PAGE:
News from the world of breast cancer and cancer from Google Alerts, for the week ending 17 October 2o14.
There is a belief that cancer is a modern-day disease, but that’s not true. An article this week shows that a mummy of a Siberian princess had metastatic breast cancer. Cancer tends to be a disease of age, and in the past people tended to die younger of other illnesses, before they had a chance to develop cancer. No amount of olde-worlde diets could save them from cancer. It is as much a killer than as it is now.
Even though this is a blog on breast cancer, I also included an article on prostate cancer. Why? Because prostate cancer, is very much like breast cancer, in that it is hormone-driven. Some approaches to cure prostate cancer can be applied to breast cancer. In this case, scientists are exploiting prostate cancer cells’ appetite for copper. Instead of trying to stop copper from reaching cancer cells, scientists chose to piggy-back drugs on copper, ensuring that the drugs reach the cancer cells.
Finally, there’s a cool game you can download that will allow you to help researchers in their fight against cancer – it’s called “Reverse The Odds” – and it’s free.
1. Gamers called to analyse real images of cancer cells in Stand Up To Cancer game
- ‘Reverse the Odds’ sees players progress through different levels by answering questions such as how bright the cells they see are or counting a particular type of cell.
- The game sets players on a mission to use their cell evaluation to revitalise tiny creatures called ‘The Odds’, telling the story of a girl who lives in a world populated by these creatures who become grey and lifeless when she becomes tired.
- Players must complete each level to restore the world from a washed out wasteland back to an amazing colourful wonderland.
- Data taken from the game will be used by Cancer Research UK and fed back to their research teams to understand cancer and discover new ways to beat the disease.
- The crowd-sourcing application will make sure that individuals need not worry about getting their analysis wrong as crowd-sourcing means the results will come from the results of lots of people looking at each sample.
- Reverse The Odds is developed by Maverick Television’s multi-platform team, Chunk and Cancer Research UK, and available as a free download across iOS, Android, Amazon phones and tablets.
2. Mummy’s MRI scan reveals 2,500-year-old Siberian princess died from acute breast cancer – and smoked cannabis to dull the pain
- A unique MRI scan on a 2,500 year old mummified Siberian ‘princess’ has revealed she died after suffering from acute breast cancer.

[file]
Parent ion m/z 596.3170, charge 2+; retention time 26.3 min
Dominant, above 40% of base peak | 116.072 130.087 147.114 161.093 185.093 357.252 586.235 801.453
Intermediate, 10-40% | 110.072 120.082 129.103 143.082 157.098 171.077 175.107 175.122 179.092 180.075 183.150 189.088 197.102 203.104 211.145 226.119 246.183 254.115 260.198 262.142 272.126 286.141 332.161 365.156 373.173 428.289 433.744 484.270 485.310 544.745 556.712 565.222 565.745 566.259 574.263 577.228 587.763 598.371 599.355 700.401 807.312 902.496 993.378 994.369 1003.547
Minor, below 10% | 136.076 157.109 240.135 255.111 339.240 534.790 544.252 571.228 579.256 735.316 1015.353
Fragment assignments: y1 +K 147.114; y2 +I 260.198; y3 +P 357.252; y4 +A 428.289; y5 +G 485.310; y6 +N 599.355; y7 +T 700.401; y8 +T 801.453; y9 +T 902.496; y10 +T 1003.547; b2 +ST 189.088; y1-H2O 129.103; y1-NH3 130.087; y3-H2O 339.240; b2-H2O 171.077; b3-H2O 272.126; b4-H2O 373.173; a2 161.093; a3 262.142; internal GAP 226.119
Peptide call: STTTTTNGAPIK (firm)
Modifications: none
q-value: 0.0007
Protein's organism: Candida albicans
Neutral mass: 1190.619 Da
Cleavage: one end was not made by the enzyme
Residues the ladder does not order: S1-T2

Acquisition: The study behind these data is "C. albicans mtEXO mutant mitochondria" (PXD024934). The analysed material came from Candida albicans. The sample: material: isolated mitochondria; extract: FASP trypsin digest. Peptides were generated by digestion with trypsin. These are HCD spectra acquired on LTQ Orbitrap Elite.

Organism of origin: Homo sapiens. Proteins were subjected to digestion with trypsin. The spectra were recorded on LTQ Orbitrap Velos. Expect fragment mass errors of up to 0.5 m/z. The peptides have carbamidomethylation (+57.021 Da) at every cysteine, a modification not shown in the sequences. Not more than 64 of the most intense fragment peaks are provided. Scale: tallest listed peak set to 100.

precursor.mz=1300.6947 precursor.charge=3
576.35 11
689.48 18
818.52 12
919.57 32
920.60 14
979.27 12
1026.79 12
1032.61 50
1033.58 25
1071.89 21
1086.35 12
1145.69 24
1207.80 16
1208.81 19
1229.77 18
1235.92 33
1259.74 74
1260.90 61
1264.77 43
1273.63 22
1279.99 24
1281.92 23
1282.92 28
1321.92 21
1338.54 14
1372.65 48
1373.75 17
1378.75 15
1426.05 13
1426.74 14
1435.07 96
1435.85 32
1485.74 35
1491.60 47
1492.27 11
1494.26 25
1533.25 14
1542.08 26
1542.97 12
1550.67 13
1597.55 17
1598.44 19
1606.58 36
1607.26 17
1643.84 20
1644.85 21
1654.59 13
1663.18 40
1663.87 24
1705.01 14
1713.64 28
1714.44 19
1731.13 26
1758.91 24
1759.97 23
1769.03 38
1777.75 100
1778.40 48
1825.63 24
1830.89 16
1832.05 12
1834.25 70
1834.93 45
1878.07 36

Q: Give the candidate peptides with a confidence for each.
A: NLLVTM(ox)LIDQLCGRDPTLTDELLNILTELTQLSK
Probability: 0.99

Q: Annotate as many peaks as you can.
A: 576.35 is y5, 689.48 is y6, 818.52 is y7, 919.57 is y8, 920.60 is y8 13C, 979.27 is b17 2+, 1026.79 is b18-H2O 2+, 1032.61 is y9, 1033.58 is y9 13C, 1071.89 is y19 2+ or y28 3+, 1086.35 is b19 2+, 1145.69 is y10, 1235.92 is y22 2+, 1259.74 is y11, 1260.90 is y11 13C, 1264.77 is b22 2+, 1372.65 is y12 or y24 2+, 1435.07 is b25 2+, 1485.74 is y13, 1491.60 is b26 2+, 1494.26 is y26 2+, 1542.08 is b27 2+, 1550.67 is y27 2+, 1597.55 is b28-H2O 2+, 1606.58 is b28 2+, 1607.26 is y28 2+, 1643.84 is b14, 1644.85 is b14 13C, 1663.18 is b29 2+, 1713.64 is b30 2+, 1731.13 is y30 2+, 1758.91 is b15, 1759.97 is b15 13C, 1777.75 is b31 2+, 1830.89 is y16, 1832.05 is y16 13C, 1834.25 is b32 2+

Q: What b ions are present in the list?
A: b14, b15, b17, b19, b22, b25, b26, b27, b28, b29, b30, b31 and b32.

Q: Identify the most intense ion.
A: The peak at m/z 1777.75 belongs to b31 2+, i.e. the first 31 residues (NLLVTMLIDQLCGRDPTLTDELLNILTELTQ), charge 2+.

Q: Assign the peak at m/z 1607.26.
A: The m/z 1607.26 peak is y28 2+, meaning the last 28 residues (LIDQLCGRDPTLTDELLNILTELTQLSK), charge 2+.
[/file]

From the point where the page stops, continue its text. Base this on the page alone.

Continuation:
- Preserved in ice in an elaborate grave in the Altai Mountains, the ancient woman – famous for her remarkable tattoos – took cannabis to dull the ravages of her illnesses, experts have also discovered.
- ‘Her use of drugs to cope with her illness may have given her “an altered state of mind”, leading her Pazyryk culture kinsmen to the belief that she could communicate with the spirits,’ said The Siberian Times.
- The hi-tech scan was conducted in Novosibirsk by Russian scientists Andrey Letyagin and Andrey Savelov showed the ‘princess’ had suffered as a child or adolescent from osteomyelitis, an infection of the bone or bone marrow, and later from injuries consistent with falling from a horse.
- ‘When she was a little over 20 years old, she became ill with another serious disease – breast cancer. It painfully destroyed her’ over perhaps five years, said a summary of the groundbreaking medical findings by archeologist Professor Natalia Polosmak, who first found these remarkable human remains.
- ‘During the imaging of mammary glands, we paid attention to their asymmetric structure and the varying asymmetry of the MR signal,’ stated Dr Letyagin.
- ‘We are dealing with a primary tumour in the right breast and right axial lymph nodes with metastases.
- ‘The three first thoracic vertebrae showed a statistically significant decrease in MR signal and distortion of the contours, which may indicate the metastatic cancer process.’
- Breast cancer has been known to mankind since the times of the Ancient Egyptians yet this is believed to be the first time such a diagnosis has been made on a mummified ancient woman whose remains were preserve in permafrost, frozen for more than two millennia.
3. Prostate cancer cells tricked into self-destruction because of their hunger for copper
- Researchers have found a way to utilise prostate cancer cells’ voracious appetite for copper as a weapon to kill them.
- The study on animals has demonstrated that delivering copper, along with an FDA-approved drug, targets and eradicates copper-laden prostate cancer cells, while leaving non-cancer cells intact.
- With hormone therapies generally ineffective in curing this condition, it made sense to try another strategy tied to prostate-cancer tumors’ proclivity for copper.
- The study had two stages. In 2010, using this hypothesis as a starting point, the team tried to starve the tumours’ cells of copper, but were unable to deplete enough of the mineral to be successful. So they flipped their approach.
- The group screened thousands of FDA-approved medicines, searching for those that needed copper to be effective.